Psychic Powers

Textual analysis and comparative discussion on early Buddhist sects and texts.

Psychic Powers

Postby Future Bhikkhu » Sun Jan 30, 2011 5:14 am

I would like to know to what extent is your belief in the phsycic powers found in the Tipitaka. If you would like you could also explain why. :meditate:

Personally, I don't doubt the existence of such powers but I do doubt several of the incidences told in the Tipitaka. I leave my mind open on the subject until one day I may know for sure through meditation.

With metta,

:anjali:
Last edited by Future Bhikkhu on Sun Jan 30, 2011 5:33 am, edited 1 time in total.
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Re: Phsycic Powers

Postby cooran » Sun Jan 30, 2011 5:31 am

Hello FB, all,

Psychic powers aren't that unusual - even today. They're just not important, and not worth wasting time developing.

These are some of the suttas where the Buddha spoke of Psychic powers:

AN 3.60 - Sangarava Sutta: To Sangarava
http://www.accesstoinsight.org/tipitaka ... .than.html

AN 41.4 - Mahaka Sutta: About Mahaka
http://www.accesstoinsight.org/tipitaka ... .than.html

DN 11 - Kevatta (Kevaddha) Sutta: To Kevatta
http://www.accesstoinsight.org/tipitaka ... .than.html

AN 3.40 - Adhipateyya Sutta: Governing Principles
http://www.accesstoinsight.org/tipitaka ... .than.html

with metta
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Re: Phsycic Powers

Postby Future Bhikkhu » Sun Jan 30, 2011 5:37 am

Thanks for the links. I know their not important but they would be useful. :D

One of my favourite studies of the mind in the Buddhism is the power of it over matter, as you can see in my signature. I think they're an interesting side note to Buddhism.

With metta

:anjali:
The mind is everything; what you think you become.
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Re: Phsycic Powers

Postby Ben » Sun Jan 30, 2011 5:55 am

Future Bhikkhu wrote:Personally, I don't doubt the existence of such powers but I do doubt several of the incidences told in the Tipitaka. I leave my mind open on the subject until one day I may know for sure through meditation.

This attitude of open-mindedness will serve you very well in the development of your practice.
I wish you well.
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in mountain clefts and chasms,
loud gush the streamlets,
but great rivers flow silently.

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sobbhesu padaresu ca,
saṇantā yanti kusobbhā,
tuṇhīyanti mahodadhī.

Sutta Nipata 3.725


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Re: Phsycic Powers

Postby ricebowl » Fri Sep 27, 2013 6:38 pm

Cooran, thanks in sharing the link below. Read this sutta last evening and was very inspired out of seemingly nowhere in particular. Felt a tinge of dukkha so to speak as I learn about life as an ordinary lay person with or without psychic powers. I've got barely any psychic powers, a couple of years ago when I was in university I recalled how I used to do my tutorials religiously every evening. Next morning when I turned up to tutorial class or lectures, there will be classmates borrowing my tutorial answers from me. They appointed me the class rep in a particular semester, during that semester my duty apart from the class list, was disseminating my daily tutorial answers. First there were the boys, then the girls joined in the fun as well, zapping my answers at the library photocopier.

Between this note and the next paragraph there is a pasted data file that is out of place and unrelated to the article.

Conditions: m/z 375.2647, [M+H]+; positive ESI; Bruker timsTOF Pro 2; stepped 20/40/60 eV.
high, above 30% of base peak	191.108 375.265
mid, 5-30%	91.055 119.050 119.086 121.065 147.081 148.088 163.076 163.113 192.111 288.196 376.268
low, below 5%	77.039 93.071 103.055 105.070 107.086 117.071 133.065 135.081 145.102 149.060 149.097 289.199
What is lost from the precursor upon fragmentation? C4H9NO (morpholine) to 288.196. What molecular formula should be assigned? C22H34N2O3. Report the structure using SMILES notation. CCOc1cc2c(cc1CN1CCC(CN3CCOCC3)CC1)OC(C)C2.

cooran wrote:AN 41.4 - Mahaka Sutta: About Mahaka
http://www.accesstoinsight.org/tipitaka ... .than.html" onclick="window.open(this.href);return false;

SN 41.4
PTS: S iv 288
CDB ii 1319
Mahaka Sutta: About Mahaka
translated from the Pali by
Thanissaro Bhikkhu
© 2004

On one occasion a large number of senior monks were living near Macchikasanda in the Wild Mango Grove. Then Citta the householder went to them and, on arrival, having bowed down to them, sat to one side. As he was sitting there, he said to them: "Venerable sirs, may the senior monks acquiesce to tomorrow's meal from me."

The senior monks acquiesced by silence. Then Citta the householder, sensing the senior monks' acquiescence, got up from his seat and, having bowed down to them, circumambulated them — keeping them to his right — and left.

When the night had passed, the senior monks put on their robes in the early morning and — taking their bowls & outer robes — went to Citta's residence. There they sat down on the appointed seats. Then Citta the householder, with his own hand, served & satisfied them with exquisite milk-rice mixed with ghee. When the senior monks had finished eating and had rinsed their bowls & hands, they got up from their seats and left. Citta the householder, having said, "Give away the rest," followed behind the senior monks.

Now on that occasion it was hot & sweltering. The senior monks went along with their bodies melting, as it were, from the meal they had finished. And on that occasion Ven. Mahaka was the most junior of all the monks in that Community. He said to the senior monk: "Wouldn't it be nice, venerable elder, if a cool wind were to blow, and there were a thundering cloud, and rain would fall in scattered drops?"

"Yes, friend Mahaka, that would be nice..."

Then Ven. Mahaka willed a psychic feat such that a cool wind blew, a thundering cloud developed, and the rain fell in scattered drops. The thought occurred to Citta the householder, "Such is the psychic power of the most junior of all the monks in this Community!"

Then when Ven. Mahaka reached the monastery/park, he said to the senior monk, "Is that enough, venerable sir?"

"That's enough, friend Mahaka — what you have done, what you have offered."

Then the monks went to their separate dwellings, and Ven. Mahaka went to his.

Then Citta the householder went to Ven. Mahaka and, on arrival, having bowed down to him, sat to one side. As he was sitting there he said to him, "It would be good, venerable sir, if Master Mahaka would show me a superior human attainment, a miracle of psychic power."

"In that case, householder, spread out your upper robe on the porch and put a pile of grass on it."

Responding, "As you say, venerable sir," Citta the householder spread out his upper robe on the porch and put a pile of grass on it.

Then Ven. Mahaka, having entered his dwelling and bolted the door, willed a psychic feat such that flame shot through the keyhole and the space around the door, burning up the grass but not the robe.

Then Citta the householder, having shaken out the robe, stood to one side — in awe, his hair standing on end. Ven. Mahaka came out of his dwelling and said, "Is that enough, householder?"